My explorations so far have been aimed at trying to get images onto raw clay that I could then manipulate by wrapping them round things. Most of the brighter and crisper ways of transferring images all seemed to involve baking the clay, or blasting liquid clay with a heat gun. OK in their way but you are left with a stiff, flat thing that is unwrappable.
The only way I found to transfer onto raw clay was the one that Donna Kato mentions in her book on Creative Surface Effects. It involves using a laser print, (it doesn't work with inkjets) and water. Several people have Youtube vids of this technique too. Basically you place the image face down on a bit of clay, rub/burnish the back of it to make sure the image is in good contact with the clay surface, then, using water and your index finger, rub gently-ish until the paper rubs off. This leaves you with the image that was once on the paper, now imprinted on the surface of the clay. There are various subtleties to it but in a nutshell, that's what you do.
What I then tried was to wrap that image around a pre-made tube bead, either baked or unbaked. The problem I encountered was that the image stuck to my fingers and smudged badly. OK, I tried hardly touching the image when wrapping, but that was very hard to do as some pressure and guidance is needed to get the wrap at the right angle etc.
I tried this technique with trans clay. The image stuck to the clay better, and much less to my fingers, but the resultant image looked a bit faded and dull somehow.
So I thought a bit and decided to try a mix of trans and white clay, white for the image quality and trans for the relative handleability. I tried about 80% white to 20% trans. This was better and I got some reasonable results, with the caveat that I wasn't going for anything pristine, I liked the wonky, cheap transfer/ancient artifact/rustic vibe I was getting, I just didn't want smudged images.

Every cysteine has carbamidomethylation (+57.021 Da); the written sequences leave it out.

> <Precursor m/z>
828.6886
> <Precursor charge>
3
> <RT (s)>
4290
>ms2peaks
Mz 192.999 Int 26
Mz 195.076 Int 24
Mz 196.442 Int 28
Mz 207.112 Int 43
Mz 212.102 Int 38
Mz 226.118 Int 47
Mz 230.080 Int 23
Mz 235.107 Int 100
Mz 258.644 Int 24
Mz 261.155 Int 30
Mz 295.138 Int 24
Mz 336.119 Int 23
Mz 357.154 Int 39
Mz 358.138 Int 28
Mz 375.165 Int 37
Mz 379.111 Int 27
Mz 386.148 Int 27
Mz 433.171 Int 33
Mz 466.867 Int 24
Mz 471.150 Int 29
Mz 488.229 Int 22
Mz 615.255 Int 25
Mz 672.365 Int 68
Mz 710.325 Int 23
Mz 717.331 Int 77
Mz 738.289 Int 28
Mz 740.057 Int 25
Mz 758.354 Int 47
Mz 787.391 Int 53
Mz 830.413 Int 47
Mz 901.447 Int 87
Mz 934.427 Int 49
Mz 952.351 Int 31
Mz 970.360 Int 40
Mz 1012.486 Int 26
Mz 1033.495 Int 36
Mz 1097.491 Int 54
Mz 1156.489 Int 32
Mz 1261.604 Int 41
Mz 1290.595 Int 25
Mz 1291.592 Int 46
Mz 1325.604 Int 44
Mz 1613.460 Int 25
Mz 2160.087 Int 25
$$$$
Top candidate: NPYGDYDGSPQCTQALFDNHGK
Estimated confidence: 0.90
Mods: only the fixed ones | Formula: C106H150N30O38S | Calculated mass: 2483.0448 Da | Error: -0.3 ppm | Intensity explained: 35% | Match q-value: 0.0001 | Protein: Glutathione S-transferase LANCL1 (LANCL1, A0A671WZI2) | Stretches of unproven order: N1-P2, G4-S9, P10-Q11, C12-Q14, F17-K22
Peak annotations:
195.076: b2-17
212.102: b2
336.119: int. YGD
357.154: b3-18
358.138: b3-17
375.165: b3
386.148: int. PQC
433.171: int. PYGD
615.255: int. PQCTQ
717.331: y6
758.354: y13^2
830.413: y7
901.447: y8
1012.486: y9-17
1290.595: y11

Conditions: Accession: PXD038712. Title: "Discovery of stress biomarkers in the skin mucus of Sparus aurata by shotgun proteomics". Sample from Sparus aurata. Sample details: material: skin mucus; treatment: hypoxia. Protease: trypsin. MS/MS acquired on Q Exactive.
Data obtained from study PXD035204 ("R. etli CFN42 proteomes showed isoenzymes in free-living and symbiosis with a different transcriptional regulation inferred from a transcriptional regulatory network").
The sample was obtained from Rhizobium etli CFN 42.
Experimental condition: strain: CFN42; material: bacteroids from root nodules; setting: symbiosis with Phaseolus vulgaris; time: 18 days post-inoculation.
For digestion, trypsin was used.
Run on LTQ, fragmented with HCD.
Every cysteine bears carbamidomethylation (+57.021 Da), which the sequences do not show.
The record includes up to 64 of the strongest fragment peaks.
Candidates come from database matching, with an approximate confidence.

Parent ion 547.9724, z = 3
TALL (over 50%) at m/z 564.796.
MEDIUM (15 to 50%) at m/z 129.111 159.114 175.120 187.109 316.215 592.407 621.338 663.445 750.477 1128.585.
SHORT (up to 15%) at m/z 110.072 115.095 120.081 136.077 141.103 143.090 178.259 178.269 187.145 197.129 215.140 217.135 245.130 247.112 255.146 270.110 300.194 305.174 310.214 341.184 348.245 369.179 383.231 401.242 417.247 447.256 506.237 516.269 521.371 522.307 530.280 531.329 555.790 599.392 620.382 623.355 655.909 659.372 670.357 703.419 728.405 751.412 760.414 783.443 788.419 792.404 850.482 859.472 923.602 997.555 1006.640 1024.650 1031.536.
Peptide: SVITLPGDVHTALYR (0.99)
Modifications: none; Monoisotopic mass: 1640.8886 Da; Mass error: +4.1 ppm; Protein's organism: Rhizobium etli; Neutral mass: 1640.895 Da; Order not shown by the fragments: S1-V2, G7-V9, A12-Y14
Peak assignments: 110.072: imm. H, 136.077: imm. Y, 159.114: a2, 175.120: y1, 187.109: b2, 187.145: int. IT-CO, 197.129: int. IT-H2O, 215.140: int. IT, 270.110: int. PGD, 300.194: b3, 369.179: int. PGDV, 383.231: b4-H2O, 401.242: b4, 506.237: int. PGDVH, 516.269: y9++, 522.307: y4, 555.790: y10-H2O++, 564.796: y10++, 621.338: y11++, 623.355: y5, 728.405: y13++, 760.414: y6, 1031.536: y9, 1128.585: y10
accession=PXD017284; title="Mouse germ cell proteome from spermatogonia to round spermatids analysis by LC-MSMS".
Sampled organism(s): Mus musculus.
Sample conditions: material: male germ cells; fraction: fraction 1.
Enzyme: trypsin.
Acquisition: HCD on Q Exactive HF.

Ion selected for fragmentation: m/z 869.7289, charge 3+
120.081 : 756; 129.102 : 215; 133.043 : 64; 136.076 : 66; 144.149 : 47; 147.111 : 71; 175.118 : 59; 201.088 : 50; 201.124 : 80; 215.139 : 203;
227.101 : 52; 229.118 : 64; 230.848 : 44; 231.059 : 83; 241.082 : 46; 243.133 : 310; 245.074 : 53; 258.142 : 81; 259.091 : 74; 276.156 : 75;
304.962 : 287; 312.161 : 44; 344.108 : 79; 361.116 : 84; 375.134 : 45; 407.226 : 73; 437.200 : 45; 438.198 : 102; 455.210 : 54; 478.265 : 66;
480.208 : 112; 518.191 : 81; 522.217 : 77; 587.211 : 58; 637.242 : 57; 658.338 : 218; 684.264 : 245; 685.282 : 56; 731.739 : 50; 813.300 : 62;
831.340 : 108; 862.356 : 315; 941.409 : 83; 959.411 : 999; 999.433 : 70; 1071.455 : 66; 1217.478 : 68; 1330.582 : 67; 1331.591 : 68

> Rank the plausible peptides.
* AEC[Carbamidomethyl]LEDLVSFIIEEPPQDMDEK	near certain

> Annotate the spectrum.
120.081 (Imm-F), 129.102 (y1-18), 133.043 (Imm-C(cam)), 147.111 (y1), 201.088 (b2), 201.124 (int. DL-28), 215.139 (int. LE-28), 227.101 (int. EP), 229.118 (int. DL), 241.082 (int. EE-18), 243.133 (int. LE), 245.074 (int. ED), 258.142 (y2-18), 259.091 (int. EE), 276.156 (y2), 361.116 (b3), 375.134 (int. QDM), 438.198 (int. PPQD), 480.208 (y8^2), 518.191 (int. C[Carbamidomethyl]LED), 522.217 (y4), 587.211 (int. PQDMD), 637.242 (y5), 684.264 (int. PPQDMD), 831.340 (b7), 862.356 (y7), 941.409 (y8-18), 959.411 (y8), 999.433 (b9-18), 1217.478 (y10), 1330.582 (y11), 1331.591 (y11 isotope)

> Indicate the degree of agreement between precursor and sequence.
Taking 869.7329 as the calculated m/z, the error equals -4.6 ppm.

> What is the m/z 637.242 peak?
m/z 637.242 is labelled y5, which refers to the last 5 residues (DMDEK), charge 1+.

On a whim I tried something out. . I figured that what I needed was something in between the image and my fingers that would protect it from smudging when being handled, so I tried a thin coat of Klear floor polish brushed on. This worked OK up to a point. . .
The issue with the basic laser print/water technique is that when left, over time the ink gets stickier and the clay gets stiffer and likely to crack when being wrapped. Putting a thin layer of weak varnish on helps with the first problem, but not so much with the latter, you have to try to judge when the varnish is dry enough to handle but that it hasn't dried to the extent that it will crack when wrapped.
I have had some success with this but still have to handle it as little as I can as the act of wrapping seems to re awaken the stickiness somehow. It's also not consistent enough for me to draw firm conclusions about what I am doing. I feel it sort of works, most of the time ;-)
Any of you found better methods?
This is really interesting Jon. I look forward to seeing how you develop this technique.ReplyDelete
Tina from the Poly Clay forum.
Thanks Tina, I'll update when I find out more, or manage to nail the technique to my satisfaction.Delete
Interesting post Jon. What about using a small piece of parchment paper to hold the transfer (image side to parchment paper) as you position the base bead, then roll up the bead and wrap the parchment paper around it completely and smooth the bead gently to get rid of the seam. Parchment paper (baking paper, whatever it's called) is one of my must have tools. It's great for smoothing seams, so it would help with that aspect of your beads also. I love your transfer bead designs BTW!!ReplyDelete
I'll have to try that, Mel, thanks. I would worry that the image would stick to the parchment paper or if not, smudge a bit. But I shall experiment and see. I have a roll of it lurking in a kitchen cupboard. Probably years old. . .Delete
Let me know how you get on. :)Delete